Jenny: One of my favorite quotes is, “You have to say no to the good so that you can say yes to the great.” Sometimes you’re saying no to a good job or a good opportunity, but for you as an individual or for me, it’s not great. It’s not soul stirring.
Tanya: I had this conversation fairly recently with somebody and she was saying, “Don’t say yes to your good ideas. Say yes to your genius ideas.”
Tanya: Oh, yeah baby!
Tanya: There is a question that you and I both know is like, the key to everything and that is, “What do I really want?” So why is it such a hard question for people to answer? Some of the viewers right now are sort of thinking, “If I knew what I want I’d be going for it.”
Jenny: “I wouldn’t be here!”
Tanya: That’s right! So why is it such a hard question? What’s wrapped up in, “What do I want?”
Jenny: In my thinking, there’s two things going on. One, that question is like a layer cake. And I love cupcakes so I’m just going to go with the cake metaphor that we can ask, “What do I really want?” And it’s not the first answer or the second or the third, sometimes it’s the tenth time in a row that we’ve had to ask that we really figure it out.
Another, when I’m teaching coaching I use the metaphor of a tree. And the first time we say, “What do I really want?” it’s the roots. We’re getting at the surface. But every time we ask that question again and again we’re getting really deep, deep, deep into the very lowermost roots of the tree. And I think sometimes people give up at the first surface level answers that come up. “What do I really want? A good job.” Okay, what’s important to you about that? Like all these questions that you and I use all the time, but I think people stop too soon and don’t give themselves the space.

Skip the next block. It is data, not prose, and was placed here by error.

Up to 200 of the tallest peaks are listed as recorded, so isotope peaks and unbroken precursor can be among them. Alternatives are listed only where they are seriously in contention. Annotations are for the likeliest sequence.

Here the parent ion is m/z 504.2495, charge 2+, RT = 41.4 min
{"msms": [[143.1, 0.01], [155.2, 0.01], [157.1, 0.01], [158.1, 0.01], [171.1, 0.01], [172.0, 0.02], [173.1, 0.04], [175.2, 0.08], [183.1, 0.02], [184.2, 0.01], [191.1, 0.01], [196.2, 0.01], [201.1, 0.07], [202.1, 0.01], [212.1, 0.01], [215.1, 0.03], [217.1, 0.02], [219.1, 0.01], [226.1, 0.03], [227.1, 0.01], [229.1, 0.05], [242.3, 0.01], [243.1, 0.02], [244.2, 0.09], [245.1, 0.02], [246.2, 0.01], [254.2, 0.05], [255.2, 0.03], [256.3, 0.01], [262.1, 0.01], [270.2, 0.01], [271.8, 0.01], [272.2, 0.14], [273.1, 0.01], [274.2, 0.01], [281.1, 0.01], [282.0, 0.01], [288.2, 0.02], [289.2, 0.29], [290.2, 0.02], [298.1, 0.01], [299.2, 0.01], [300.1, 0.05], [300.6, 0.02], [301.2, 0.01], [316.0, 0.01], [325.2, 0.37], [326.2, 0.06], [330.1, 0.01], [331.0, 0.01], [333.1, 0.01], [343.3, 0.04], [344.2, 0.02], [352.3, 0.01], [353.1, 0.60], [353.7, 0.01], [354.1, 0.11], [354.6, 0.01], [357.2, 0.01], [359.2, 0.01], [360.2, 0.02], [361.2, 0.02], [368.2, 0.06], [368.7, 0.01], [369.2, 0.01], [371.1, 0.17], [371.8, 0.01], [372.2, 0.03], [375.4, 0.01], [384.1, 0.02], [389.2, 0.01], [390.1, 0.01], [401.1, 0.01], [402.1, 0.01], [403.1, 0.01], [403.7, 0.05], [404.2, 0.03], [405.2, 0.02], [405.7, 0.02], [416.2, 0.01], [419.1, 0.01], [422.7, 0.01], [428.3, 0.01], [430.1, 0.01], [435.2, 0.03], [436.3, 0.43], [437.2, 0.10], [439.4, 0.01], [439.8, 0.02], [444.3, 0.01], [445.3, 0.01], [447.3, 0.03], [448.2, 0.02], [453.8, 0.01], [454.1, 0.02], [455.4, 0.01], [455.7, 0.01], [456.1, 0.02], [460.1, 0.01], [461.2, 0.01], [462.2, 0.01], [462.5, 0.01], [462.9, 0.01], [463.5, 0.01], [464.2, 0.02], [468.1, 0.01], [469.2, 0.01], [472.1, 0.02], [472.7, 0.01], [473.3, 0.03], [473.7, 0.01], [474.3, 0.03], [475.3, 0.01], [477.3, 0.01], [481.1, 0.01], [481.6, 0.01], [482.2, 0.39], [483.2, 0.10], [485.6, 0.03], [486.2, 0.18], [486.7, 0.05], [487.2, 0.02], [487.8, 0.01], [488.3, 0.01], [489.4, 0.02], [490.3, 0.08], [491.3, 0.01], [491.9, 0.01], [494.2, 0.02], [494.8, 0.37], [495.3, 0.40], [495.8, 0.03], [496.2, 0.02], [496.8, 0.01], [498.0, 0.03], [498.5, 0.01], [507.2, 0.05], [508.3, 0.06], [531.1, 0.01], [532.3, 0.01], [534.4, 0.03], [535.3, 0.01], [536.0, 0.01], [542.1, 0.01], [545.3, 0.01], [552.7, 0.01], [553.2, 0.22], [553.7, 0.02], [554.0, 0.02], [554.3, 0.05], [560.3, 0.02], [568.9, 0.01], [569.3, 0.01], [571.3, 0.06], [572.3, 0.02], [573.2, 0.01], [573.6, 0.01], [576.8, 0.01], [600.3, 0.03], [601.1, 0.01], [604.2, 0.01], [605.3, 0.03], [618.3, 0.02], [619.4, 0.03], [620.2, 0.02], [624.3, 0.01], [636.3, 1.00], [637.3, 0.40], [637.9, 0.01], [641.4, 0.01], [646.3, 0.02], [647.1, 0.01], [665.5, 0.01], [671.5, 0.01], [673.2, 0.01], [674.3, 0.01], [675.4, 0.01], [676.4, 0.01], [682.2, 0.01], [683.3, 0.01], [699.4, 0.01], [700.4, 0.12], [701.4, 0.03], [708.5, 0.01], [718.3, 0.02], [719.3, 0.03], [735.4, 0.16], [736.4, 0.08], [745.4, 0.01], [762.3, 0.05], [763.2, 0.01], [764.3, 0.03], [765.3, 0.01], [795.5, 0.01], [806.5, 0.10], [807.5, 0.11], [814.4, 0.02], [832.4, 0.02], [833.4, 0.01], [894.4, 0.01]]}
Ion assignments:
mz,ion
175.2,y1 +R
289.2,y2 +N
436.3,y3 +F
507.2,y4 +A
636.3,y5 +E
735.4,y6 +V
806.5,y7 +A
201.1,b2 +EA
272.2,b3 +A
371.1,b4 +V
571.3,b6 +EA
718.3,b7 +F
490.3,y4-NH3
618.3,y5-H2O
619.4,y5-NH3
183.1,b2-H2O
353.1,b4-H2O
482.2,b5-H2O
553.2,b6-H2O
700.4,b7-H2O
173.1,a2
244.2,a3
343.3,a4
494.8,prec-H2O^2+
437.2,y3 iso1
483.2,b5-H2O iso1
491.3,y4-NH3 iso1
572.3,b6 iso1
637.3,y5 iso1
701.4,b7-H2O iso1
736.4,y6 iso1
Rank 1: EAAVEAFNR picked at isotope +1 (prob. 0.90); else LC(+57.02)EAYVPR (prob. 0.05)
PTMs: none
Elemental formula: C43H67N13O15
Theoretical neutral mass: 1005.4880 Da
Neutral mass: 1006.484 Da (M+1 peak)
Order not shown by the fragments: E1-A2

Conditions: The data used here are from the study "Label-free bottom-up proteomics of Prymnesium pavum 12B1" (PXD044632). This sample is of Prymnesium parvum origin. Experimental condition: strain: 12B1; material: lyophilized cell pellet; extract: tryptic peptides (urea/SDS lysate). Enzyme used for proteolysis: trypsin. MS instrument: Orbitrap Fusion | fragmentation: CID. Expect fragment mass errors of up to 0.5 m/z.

And then I think a second barrier is exactly what we were talking about, about having to throw things away. Sometimes in order to admit what we really want there are some scary questions that we don’t know how to answer yet about are we going to disappoint someone or do we have to let something go. Sometimes I think it’s just too scary and we don’t want to look under the hood at that moment.
Tanya: In this kind of work a lot of saboteurs do tend to show up.
Jenny: Yeah, raging.
Tanya: Well, there’s a lot of, “Why haven’t you figured this out yet?” So, a lot of judgment, a lot of judgment.
Jenny: Right. Everyone else has figured it out.